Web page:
Child Custody in Michigan

Family Law Attorneys in Michigan

Michigan child custody laws provide for both physical and legal custody of minors or children under the age of 18 years old. Physical custody can be sole physical custody, joint physical custody, or a shared custodial arrangement between the parents and minor child or children. Legal custody is typically awarded to both parents, allowing them to participate equally in the educational, medical and religious decisions for their children.

If both parents agree upon a custody arrangement, the Court will generally approve a written order which states the terms of the agreement. The order must be signed by both parents, be consistent with Michigan state law, and presented to the Court for entry in order to be valid.

If the parents of a minor child or children are unable to agree on custody, the Court will make a decision regarding the custody arrangement and who will be awarded legal and physical custody. The Court will apply the “best interests of the child factors” of the Michigan Child Custody Act in making its decision. The case will first be referred to the Friend of the Court in the county where the child or children reside for an investigation and recommendation. If either party disagrees with the recommendation, an evidentiary hearing or trial will be scheduled.

If there is a custody order in place, the court must first find that there has been a “change in circumstances” before it will consider a request for a change in custody. If the court finds there has been a change in circumstances, then it will apply the “best interests of the child” factors in making its determination.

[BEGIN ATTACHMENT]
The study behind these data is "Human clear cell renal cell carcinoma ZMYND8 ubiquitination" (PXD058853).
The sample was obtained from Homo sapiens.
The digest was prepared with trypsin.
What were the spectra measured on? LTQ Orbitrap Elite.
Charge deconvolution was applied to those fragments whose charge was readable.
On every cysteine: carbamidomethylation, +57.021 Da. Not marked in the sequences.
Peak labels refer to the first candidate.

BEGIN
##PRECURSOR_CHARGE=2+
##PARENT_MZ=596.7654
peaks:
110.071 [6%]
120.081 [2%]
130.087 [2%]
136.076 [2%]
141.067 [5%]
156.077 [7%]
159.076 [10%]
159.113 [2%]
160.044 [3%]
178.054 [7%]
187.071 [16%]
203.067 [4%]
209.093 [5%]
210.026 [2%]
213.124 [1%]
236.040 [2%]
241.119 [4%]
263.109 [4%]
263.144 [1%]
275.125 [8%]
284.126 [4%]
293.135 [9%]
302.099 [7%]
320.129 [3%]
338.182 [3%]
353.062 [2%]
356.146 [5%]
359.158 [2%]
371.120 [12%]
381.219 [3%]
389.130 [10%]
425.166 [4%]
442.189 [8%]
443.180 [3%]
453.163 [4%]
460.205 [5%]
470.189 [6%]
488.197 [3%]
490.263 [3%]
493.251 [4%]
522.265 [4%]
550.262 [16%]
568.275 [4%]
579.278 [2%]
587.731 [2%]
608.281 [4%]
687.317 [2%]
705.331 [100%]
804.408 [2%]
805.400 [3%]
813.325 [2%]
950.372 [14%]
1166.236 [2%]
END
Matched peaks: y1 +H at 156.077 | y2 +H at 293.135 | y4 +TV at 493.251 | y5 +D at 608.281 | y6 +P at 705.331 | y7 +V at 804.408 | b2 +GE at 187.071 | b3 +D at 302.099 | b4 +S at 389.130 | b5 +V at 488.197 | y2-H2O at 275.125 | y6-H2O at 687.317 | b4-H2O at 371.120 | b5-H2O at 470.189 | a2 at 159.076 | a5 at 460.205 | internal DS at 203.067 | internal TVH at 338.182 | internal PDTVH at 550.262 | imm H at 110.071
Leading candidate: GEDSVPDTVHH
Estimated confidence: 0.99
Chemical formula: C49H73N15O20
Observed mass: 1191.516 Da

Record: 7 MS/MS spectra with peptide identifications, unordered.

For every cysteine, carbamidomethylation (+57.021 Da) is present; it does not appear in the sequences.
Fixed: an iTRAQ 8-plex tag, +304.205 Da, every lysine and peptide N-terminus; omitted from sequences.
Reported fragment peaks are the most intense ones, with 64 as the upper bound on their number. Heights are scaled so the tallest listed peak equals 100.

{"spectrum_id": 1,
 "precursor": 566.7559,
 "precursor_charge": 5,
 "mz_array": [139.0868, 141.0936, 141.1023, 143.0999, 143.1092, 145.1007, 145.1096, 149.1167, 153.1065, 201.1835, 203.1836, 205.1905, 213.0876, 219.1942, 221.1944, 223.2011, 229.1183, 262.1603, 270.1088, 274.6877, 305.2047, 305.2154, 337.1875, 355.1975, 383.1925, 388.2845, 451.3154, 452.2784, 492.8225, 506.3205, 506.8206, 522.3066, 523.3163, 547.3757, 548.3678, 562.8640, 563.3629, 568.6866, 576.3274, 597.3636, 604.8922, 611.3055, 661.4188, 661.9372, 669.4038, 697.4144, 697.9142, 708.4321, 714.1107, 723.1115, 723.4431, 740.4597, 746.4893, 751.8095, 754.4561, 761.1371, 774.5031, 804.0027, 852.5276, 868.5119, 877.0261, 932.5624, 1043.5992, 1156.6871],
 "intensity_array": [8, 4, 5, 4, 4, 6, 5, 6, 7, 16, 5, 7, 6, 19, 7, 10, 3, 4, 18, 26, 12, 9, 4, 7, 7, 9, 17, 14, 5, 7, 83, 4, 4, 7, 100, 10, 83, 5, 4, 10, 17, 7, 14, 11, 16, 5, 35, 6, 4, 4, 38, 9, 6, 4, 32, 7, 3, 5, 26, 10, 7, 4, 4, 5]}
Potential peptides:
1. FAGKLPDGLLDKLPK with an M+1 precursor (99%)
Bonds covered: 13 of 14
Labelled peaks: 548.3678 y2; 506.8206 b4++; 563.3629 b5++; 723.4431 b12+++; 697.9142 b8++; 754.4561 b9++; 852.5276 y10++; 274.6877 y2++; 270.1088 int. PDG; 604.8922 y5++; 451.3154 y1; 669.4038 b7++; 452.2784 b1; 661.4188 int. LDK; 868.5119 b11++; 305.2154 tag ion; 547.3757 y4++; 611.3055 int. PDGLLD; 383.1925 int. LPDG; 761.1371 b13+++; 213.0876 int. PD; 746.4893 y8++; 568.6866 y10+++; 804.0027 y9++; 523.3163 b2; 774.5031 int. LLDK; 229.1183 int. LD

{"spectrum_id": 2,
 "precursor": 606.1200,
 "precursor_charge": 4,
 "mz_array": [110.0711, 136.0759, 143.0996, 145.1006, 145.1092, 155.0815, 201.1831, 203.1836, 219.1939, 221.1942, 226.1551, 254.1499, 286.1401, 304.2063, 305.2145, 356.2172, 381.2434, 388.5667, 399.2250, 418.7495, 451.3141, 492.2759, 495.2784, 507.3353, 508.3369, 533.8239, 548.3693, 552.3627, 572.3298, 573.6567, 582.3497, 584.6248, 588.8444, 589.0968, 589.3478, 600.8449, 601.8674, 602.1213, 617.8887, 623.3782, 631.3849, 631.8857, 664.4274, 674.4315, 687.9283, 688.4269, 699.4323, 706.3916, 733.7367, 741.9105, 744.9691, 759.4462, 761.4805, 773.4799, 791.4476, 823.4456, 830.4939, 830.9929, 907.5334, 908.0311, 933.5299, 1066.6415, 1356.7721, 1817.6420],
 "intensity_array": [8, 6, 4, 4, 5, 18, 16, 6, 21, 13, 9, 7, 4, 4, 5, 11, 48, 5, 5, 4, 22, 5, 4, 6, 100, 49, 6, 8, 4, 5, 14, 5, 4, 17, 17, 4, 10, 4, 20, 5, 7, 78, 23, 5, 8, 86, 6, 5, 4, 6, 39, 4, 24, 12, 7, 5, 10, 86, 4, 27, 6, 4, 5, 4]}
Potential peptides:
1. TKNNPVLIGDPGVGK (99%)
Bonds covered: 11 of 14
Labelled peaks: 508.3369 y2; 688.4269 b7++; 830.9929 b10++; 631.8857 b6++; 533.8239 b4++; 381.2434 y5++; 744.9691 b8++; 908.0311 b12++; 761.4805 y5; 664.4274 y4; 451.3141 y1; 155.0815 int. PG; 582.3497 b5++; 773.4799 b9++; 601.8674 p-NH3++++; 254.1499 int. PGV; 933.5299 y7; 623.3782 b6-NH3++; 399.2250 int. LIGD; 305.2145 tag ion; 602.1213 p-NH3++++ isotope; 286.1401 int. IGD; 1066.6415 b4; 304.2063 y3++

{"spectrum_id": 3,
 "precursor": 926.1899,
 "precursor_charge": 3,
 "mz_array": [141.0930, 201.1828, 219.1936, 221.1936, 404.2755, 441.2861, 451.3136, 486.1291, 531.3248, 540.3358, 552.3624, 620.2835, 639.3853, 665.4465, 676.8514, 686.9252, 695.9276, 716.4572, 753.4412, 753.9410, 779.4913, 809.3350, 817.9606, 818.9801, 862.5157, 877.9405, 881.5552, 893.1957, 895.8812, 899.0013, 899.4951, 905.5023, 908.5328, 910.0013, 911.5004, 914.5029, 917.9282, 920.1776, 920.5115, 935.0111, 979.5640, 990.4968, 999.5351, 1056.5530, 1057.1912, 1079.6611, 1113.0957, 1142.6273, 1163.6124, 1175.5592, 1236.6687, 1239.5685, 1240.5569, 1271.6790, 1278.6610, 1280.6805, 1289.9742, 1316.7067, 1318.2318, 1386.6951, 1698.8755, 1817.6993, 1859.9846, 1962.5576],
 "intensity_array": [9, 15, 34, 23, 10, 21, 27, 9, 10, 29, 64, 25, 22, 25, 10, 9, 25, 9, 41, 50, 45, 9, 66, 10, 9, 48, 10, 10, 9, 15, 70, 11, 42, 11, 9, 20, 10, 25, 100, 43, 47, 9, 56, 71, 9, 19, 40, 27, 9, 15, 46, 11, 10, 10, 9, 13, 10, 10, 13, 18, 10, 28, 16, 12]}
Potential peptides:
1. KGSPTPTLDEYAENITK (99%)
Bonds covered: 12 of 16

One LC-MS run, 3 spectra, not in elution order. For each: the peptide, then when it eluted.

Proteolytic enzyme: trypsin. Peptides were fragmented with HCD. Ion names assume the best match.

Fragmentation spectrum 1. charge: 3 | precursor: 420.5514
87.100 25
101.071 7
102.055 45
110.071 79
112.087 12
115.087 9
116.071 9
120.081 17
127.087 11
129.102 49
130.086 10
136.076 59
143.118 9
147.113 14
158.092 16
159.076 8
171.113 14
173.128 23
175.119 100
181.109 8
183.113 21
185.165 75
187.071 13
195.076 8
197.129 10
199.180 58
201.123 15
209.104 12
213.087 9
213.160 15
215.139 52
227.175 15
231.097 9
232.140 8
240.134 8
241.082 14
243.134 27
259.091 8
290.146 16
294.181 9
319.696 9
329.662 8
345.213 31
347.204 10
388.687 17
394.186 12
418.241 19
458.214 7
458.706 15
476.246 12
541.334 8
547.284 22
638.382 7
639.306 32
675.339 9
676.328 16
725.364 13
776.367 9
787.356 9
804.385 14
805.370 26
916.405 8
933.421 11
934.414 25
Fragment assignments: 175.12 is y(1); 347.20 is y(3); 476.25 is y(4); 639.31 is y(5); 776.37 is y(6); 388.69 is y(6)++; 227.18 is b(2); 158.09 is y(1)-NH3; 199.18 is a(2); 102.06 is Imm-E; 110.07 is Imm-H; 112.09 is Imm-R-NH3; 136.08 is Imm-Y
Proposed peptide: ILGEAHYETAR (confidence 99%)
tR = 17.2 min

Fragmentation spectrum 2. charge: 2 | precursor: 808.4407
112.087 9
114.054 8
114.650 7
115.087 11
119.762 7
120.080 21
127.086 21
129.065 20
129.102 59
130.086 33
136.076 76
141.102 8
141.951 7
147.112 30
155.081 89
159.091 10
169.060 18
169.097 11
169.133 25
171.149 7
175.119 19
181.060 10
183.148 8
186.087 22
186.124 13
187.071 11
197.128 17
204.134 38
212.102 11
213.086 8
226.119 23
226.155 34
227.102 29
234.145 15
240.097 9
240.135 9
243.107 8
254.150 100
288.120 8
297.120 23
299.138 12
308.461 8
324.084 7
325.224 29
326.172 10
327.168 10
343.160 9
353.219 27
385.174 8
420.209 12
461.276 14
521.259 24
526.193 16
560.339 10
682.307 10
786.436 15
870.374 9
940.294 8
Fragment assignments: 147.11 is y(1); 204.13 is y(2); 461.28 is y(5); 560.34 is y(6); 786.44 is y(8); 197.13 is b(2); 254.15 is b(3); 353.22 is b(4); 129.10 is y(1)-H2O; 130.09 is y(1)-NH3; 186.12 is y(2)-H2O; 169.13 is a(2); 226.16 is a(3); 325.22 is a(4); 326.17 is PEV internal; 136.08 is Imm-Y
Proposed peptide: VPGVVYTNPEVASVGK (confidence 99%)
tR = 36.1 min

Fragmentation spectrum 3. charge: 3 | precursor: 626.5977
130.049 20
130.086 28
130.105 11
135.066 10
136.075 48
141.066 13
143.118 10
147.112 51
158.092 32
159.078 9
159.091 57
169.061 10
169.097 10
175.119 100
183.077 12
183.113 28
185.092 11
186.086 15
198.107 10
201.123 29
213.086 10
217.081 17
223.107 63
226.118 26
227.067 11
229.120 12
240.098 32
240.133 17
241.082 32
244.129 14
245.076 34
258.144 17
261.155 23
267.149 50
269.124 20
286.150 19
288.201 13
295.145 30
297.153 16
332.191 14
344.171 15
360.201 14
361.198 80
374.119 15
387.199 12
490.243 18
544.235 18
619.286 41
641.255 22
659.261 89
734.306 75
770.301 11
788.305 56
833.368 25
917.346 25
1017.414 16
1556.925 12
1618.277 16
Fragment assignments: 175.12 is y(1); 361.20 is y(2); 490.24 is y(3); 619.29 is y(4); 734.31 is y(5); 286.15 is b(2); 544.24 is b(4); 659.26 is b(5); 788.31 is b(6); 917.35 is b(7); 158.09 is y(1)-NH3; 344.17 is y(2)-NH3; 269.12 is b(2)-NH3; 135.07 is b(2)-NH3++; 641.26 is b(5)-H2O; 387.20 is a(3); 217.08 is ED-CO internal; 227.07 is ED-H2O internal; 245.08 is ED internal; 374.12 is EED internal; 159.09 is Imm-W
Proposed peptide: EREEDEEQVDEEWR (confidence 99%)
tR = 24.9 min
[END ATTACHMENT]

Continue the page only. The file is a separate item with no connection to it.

Best Interests of the Child Factors

In evaluating the “best interests of the child”, Michigan courts consider the factors found in the Michigan Child Custody Act, MCL 722.23 sec. 3. The court must consider and evaluate each of the following factors in making its decision:

  1. The love, affection and other emotional ties existing between the parties involved and the child.
  2. The capacity and disposition of the parties involved to give the child love, affection and guidance and the continuation of the educating and raising of the child in its religion or creed, if any.
  3. The capacity and disposition of the parties involved to provide the child with food, clothing, medical care and other remedial care recognized and permitted under the laws of this state in place of medical care, and other material needs.
  4. The length of time the child has lived in a stable satisfactory environment, and the desirability of maintaining continuity.
  5. The permanence, as a family unit, of the existing or proposed custodial home or homes.
  6. The moral fitness of the parties involved.
  7. The mental and physical health of the parties involved.
  8. The home, school and community record of the child.
  9. The reasonable preference of the child, if the court deems the child to be of sufficient age to express preference.
  10. The willingness and ability of each of the parents to facilitate and encourage a close and continuing parent-child relationship between the child and the other parent.
  11. Domestic violence, regardless of whether the violence was directed against, or witnessed by, the child.
  12. Any other factor considered by the court to be of relevance to a particular child custody dispute.

The court will evaluate all of the above factors in deciding its custody award. All of the factors are to be given equal weight, however, some factors may not be relevant based on the age of the child or children involved.

Child custody disputes are emotionally charged and complex. Chapman Law Group is dedicated to providing guidance, support and assistance to anyone navigating through a custody dispute or litigation. Our experienced attorneys will provide you with the information, knowledge and compassion necessary to resolve any issue related to family law and custody cases.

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